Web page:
In this one image alone we have the following strange features, all within an area about 8 by 11 miles in size:

  • Several small very obvious pedestal craters (near the top right), some located inside depressions. Pedestal craters are created because the surrounding terrain eroded away around them. Since these are pedestals, however, why are they also inside depressions?
  • Two large circular mesas that appear to vaguely have terraced erosion. These might also be pedestal craters, but maybe not. They also sit much higher than the pedestal craters above. Either way, the mesas remained while the terrain around them eroded away.
  • Several normal craters with a series of circular features within each. At this latitude, 34 degrees south, it is possible these craters are filled with buried ice, what scientists call concentric crater filled glaciers.
  • A light-colored string of ridges aligned to almost look like a kite with tail. The light color says this ridge is not made up of the same material as the circular mesas and pedestal craters, but it too was not eroded away.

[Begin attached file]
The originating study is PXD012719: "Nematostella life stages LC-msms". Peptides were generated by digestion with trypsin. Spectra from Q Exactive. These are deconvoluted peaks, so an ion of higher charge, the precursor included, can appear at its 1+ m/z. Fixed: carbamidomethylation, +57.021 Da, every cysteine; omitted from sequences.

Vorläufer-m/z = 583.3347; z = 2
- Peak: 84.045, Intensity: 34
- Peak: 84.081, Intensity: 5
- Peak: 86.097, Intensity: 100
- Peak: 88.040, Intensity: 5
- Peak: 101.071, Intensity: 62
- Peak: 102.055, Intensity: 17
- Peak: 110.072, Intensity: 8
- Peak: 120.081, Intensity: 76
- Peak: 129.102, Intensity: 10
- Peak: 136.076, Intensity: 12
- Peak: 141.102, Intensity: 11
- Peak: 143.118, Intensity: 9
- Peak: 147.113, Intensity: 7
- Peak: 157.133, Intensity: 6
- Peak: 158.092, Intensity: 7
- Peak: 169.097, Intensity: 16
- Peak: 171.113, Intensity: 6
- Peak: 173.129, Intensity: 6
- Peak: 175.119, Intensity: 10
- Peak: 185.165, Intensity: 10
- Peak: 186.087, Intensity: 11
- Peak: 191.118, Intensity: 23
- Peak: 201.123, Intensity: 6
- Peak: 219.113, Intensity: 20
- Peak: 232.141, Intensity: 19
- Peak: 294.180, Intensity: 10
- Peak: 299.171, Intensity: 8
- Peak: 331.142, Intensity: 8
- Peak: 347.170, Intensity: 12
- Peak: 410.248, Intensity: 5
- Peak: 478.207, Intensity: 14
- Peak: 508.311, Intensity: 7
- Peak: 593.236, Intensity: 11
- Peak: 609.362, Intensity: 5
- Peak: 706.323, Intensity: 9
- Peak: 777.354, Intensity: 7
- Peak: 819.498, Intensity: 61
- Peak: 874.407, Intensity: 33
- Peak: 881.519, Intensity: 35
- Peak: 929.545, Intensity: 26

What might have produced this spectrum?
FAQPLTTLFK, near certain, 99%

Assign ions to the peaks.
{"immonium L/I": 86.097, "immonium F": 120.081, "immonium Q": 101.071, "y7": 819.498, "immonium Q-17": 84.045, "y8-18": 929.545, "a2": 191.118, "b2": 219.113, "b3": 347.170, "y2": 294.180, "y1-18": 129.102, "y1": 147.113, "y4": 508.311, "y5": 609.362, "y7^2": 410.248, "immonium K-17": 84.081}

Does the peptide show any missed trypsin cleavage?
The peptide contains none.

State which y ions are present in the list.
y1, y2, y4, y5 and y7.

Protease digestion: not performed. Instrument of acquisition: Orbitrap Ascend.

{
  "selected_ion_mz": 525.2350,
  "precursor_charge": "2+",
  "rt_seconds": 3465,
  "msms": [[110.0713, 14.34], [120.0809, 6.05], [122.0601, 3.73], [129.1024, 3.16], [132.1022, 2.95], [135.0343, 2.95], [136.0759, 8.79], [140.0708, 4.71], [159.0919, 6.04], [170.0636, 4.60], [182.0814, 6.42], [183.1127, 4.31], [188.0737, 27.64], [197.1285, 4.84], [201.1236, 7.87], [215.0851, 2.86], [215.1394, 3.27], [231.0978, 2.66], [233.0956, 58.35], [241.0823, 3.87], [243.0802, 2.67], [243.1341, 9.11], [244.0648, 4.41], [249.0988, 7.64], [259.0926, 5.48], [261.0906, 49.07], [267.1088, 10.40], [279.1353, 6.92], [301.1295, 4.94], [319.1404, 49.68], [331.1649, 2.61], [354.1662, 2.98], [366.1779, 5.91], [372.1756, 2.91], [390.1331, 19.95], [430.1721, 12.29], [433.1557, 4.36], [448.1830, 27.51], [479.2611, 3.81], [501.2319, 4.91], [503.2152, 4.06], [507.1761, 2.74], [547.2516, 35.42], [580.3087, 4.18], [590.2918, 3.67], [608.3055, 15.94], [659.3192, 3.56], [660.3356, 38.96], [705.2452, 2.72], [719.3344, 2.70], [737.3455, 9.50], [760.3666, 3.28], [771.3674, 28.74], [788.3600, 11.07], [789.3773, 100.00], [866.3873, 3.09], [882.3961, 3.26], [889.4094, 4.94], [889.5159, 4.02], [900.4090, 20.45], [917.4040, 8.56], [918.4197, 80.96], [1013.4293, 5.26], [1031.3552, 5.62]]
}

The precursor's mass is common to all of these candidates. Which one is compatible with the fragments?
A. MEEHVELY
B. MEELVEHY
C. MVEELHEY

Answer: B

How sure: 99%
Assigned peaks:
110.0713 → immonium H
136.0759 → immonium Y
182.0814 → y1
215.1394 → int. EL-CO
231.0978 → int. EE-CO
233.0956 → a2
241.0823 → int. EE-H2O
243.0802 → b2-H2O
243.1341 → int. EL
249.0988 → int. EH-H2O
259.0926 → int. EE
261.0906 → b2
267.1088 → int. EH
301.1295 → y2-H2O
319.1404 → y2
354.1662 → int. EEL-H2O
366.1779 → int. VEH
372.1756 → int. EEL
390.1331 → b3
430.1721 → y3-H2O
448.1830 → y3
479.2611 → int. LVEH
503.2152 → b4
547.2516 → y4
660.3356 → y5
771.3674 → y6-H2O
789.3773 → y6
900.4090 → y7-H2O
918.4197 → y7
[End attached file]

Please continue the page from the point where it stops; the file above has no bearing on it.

• A number of small bean-shaped depressions (just south of the biggest circular mesa and near the top left). Don’t ask me what caused them. I have no idea.

Overview map

The spot is located in the Martian southern cratered highlands, as shown by the blue cross in the overview map to the right. Complicating its geological history is that it sits inside a very gigantic very old and degraded crater, with numerous newer smaller impacts overlaid on top. Any explanation needs to include these impacts, and the ejecta from them.

If you click on the image and study the full resolution photograph, you can find even more enigmatic features. For most there is a reasonable geological theory. Putting them all in one place and somehow getting all those different explanations to fit together however is far more difficult.


Triple impact on Moon

Impact craters Messier and Messier A on the Moon

Cool image time! A new image release from Lunar Reconnaissance Orbiter (LRO) takes a look at the impact process that created the crater Messier and its neighbor crater Messier A. The photo to the right, cropped to post here, shows both craters.

Take a close look at Messier A. It is actually a double crater itself. From the release:

Messier A crater, located in Mare Fecunditatis, presents an interesting puzzle. The main crater is beautifully preserved, with a solidified pond of impact melt resting in its floor. But there is another impact crater beneath and just to the west of Messier A. This more subdued and degraded impact crater clearly formed first.